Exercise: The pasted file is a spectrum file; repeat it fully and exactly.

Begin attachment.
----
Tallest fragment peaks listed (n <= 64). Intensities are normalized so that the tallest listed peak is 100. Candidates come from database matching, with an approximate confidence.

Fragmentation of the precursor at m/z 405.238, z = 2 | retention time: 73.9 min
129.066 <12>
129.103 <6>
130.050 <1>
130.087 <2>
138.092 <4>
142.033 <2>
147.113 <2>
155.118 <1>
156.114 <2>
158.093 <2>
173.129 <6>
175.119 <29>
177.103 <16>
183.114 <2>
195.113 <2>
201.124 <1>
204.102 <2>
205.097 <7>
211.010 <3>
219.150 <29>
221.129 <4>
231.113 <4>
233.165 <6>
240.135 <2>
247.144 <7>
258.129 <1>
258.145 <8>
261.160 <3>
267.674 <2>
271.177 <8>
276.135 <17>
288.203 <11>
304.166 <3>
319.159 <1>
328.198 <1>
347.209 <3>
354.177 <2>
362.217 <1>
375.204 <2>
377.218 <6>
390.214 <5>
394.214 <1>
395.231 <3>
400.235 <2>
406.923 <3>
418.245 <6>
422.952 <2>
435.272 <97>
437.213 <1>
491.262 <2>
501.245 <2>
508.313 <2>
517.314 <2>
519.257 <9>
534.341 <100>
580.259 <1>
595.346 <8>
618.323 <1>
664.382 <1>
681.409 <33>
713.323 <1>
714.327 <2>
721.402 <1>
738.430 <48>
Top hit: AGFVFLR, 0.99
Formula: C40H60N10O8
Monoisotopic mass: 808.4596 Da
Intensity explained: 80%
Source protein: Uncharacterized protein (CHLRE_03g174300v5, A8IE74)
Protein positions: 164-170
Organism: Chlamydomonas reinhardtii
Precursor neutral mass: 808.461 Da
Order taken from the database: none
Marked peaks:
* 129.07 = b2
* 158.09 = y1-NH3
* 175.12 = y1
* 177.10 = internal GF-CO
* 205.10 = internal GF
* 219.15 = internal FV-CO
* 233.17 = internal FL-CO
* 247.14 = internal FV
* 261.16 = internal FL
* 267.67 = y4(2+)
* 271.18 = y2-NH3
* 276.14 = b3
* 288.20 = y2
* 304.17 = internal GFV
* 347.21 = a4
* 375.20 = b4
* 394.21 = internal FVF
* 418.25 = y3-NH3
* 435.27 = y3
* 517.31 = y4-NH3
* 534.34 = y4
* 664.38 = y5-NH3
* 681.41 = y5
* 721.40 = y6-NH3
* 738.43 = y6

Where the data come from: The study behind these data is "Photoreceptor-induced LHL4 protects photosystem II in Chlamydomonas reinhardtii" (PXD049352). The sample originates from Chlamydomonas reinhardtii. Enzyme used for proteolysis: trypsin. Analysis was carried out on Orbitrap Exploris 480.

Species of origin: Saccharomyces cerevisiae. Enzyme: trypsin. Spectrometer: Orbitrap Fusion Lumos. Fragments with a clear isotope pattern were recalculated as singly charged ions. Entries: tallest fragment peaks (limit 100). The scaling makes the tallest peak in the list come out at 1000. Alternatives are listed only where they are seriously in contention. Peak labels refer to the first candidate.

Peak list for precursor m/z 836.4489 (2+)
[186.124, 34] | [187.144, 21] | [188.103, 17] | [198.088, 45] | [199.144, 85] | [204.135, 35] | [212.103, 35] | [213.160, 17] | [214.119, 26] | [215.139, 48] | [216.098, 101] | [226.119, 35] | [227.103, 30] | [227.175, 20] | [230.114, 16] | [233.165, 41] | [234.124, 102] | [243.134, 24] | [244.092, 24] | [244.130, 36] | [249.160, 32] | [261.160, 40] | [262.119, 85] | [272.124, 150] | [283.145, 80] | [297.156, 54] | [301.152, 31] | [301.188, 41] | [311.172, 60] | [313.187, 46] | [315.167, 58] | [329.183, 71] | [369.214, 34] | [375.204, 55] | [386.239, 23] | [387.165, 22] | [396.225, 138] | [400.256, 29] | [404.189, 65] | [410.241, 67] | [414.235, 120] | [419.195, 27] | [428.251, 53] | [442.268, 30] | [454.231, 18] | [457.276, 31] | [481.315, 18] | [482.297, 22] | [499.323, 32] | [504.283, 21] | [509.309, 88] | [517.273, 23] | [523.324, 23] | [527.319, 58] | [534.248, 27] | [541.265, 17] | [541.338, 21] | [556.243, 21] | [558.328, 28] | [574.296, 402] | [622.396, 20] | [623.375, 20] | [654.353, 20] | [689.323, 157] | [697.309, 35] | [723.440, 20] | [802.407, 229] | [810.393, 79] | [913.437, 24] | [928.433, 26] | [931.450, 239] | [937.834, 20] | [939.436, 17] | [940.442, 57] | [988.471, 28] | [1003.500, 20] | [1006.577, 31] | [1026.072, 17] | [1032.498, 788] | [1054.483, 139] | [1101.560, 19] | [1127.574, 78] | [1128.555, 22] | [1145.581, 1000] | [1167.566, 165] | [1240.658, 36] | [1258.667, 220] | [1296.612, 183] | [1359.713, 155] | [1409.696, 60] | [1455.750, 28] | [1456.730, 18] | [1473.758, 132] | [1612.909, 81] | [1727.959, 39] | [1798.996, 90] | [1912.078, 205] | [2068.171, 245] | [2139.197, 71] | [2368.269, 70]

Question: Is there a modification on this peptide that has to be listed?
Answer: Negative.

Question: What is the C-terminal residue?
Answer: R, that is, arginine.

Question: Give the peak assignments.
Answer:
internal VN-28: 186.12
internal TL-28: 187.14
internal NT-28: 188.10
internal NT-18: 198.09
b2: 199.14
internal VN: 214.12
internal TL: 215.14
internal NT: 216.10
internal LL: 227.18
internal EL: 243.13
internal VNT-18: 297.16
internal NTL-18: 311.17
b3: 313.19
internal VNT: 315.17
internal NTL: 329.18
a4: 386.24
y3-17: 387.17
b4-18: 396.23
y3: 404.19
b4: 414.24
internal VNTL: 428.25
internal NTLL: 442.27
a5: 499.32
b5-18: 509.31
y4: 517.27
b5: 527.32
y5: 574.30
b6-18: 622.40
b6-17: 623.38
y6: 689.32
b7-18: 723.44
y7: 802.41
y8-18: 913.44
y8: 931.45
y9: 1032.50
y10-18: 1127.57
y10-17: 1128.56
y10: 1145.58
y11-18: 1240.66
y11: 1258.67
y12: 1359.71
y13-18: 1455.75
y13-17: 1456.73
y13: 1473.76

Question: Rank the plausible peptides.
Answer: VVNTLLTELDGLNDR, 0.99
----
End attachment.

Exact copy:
Tallest fragment peaks listed (n <= 64). Intensities are normalized so that the tallest listed peak is 100. Candidates come from database matching, with an approximate confidence.

Fragmentation of the precursor at m/z 405.238, z = 2 | retention time: 73.9 min
129.066 <12>
129.103 <6>
130.050 <1>
130.087 <2>
138.092 <4>
142.033 <2>
147.113 <2>
155.118 <1>
156.114 <2>
158.093 <2>
173.129 <6>
175.119 <29>
177.103 <16>
183.114 <2>
195.113 <2>
201.124 <1>
204.102 <2>
205.097 <7>
211.010 <3>
219.150 <29>
221.129 <4>
231.113 <4>
233.165 <6>
240.135 <2>
247.144 <7>
258.129 <1>
258.145 <8>
261.160 <3>
267.674 <2>
271.177 <8>
276.135 <17>
288.203 <11>
304.166 <3>
319.159 <1>
328.198 <1>
347.209 <3>
354.177 <2>
362.217 <1>
375.204 <2>
377.218 <6>
390.214 <5>
394.214 <1>
395.231 <3>
400.235 <2>
406.923 <3>
418.245 <6>
422.952 <2>
435.272 <97>
437.213 <1>
491.262 <2>
501.245 <2>
508.313 <2>
517.314 <2>
519.257 <9>
534.341 <100>
580.259 <1>
595.346 <8>
618.323 <1>
664.382 <1>
681.409 <33>
713.323 <1>
714.327 <2>
721.402 <1>
738.430 <48>
Top hit: AGFVFLR, 0.99
Formula: C40H60N10O8
Monoisotopic mass: 808.4596 Da
Intensity explained: 80%
Source protein: Uncharacterized protein (CHLRE_03g174300v5, A8IE74)
Protein positions: 164-170
Organism: Chlamydomonas reinhardtii
Precursor neutral mass: 808.461 Da
Order taken from the database: none
Marked peaks:
* 129.07 = b2
* 158.09 = y1-NH3
* 175.12 = y1
* 177.10 = internal GF-CO
* 205.10 = internal GF
* 219.15 = internal FV-CO
* 233.17 = internal FL-CO
* 247.14 = internal FV
* 261.16 = internal FL
* 267.67 = y4(2+)
* 271.18 = y2-NH3
* 276.14 = b3
* 288.20 = y2
* 304.17 = internal GFV
* 347.21 = a4
* 375.20 = b4
* 394.21 = internal FVF
* 418.25 = y3-NH3
* 435.27 = y3
* 517.31 = y4-NH3
* 534.34 = y4
* 664.38 = y5-NH3
* 681.41 = y5
* 721.40 = y6-NH3
* 738.43 = y6

Where the data come from: The study behind these data is "Photoreceptor-induced LHL4 protects photosystem II in Chlamydomonas reinhardtii" (PXD049352). The sample originates from Chlamydomonas reinhardtii. Enzyme used for proteolysis: trypsin. Analysis was carried out on Orbitrap Exploris 480.

Species of origin: Saccharomyces cerevisiae. Enzyme: trypsin. Spectrometer: Orbitrap Fusion Lumos. Fragments with a clear isotope pattern were recalculated as singly charged ions. Entries: tallest fragment peaks (limit 100). The scaling makes the tallest peak in the list come out at 1000. Alternatives are listed only where they are seriously in contention. Peak labels refer to the first candidate.

Peak list for precursor m/z 836.4489 (2+)
[186.124, 34] | [187.144, 21] | [188.103, 17] | [198.088, 45] | [199.144, 85] | [204.135, 35] | [212.103, 35] | [213.160, 17] | [214.119, 26] | [215.139, 48] | [216.098, 101] | [226.119, 35] | [227.103, 30] | [227.175, 20] | [230.114, 16] | [233.165, 41] | [234.124, 102] | [243.134, 24] | [244.092, 24] | [244.130, 36] | [249.160, 32] | [261.160, 40] | [262.119, 85] | [272.124, 150] | [283.145, 80] | [297.156, 54] | [301.152, 31] | [301.188, 41] | [311.172, 60] | [313.187, 46] | [315.167, 58] | [329.183, 71] | [369.214, 34] | [375.204, 55] | [386.239, 23] | [387.165, 22] | [396.225, 138] | [400.256, 29] | [404.189, 65] | [410.241, 67] | [414.235, 120] | [419.195, 27] | [428.251, 53] | [442.268, 30] | [454.231, 18] | [457.276, 31] | [481.315, 18] | [482.297, 22] | [499.323, 32] | [504.283, 21] | [509.309, 88] | [517.273, 23] | [523.324, 23] | [527.319, 58] | [534.248, 27] | [541.265, 17] | [541.338, 21] | [556.243, 21] | [558.328, 28] | [574.296, 402] | [622.396, 20] | [623.375, 20] | [654.353, 20] | [689.323, 157] | [697.309, 35] | [723.440, 20] | [802.407, 229] | [810.393, 79] | [913.437, 24] | [928.433, 26] | [931.450, 239] | [937.834, 20] | [939.436, 17] | [940.442, 57] | [988.471, 28] | [1003.500, 20] | [1006.577, 31] | [1026.072, 17] | [1032.498, 788] | [1054.483, 139] | [1101.560, 19] | [1127.574, 78] | [1128.555, 22] | [1145.581, 1000] | [1167.566, 165] | [1240.658, 36] | [1258.667, 220] | [1296.612, 183] | [1359.713, 155] | [1409.696, 60] | [1455.750, 28] | [1456.730, 18] | [1473.758, 132] | [1612.909, 81] | [1727.959, 39] | [1798.996, 90] | [1912.078, 205] | [2068.171, 245] | [2139.197, 71] | [2368.269, 70]

Question: Is there a modification on this peptide that has to be listed?
Answer: Negative.

Question: What is the C-terminal residue?
Answer: R, that is, arginine.

Question: Give the peak assignments.
Answer:
internal VN-28: 186.12
internal TL-28: 187.14
internal NT-28: 188.10
internal NT-18: 198.09
b2: 199.14
internal VN: 214.12
internal TL: 215.14
internal NT: 216.10
internal LL: 227.18
internal EL: 243.13
internal VNT-18: 297.16
internal NTL-18: 311.17
b3: 313.19
internal VNT: 315.17
internal NTL: 329.18
a4: 386.24
y3-17: 387.17
b4-18: 396.23
y3: 404.19
b4: 414.24
internal VNTL: 428.25
internal NTLL: 442.27
a5: 499.32
b5-18: 509.31
y4: 517.27
b5: 527.32
y5: 574.30
b6-18: 622.40
b6-17: 623.38
y6: 689.32
b7-18: 723.44
y7: 802.41
y8-18: 913.44
y8: 931.45
y9: 1032.50
y10-18: 1127.57
y10-17: 1128.56
y10: 1145.58
y11-18: 1240.66
y11: 1258.67
y12: 1359.71
y13-18: 1455.75
y13-17: 1456.73
y13: 1473.76

Question: Rank the plausible peptides.
Answer: VVNTLLTELDGLNDR, 0.99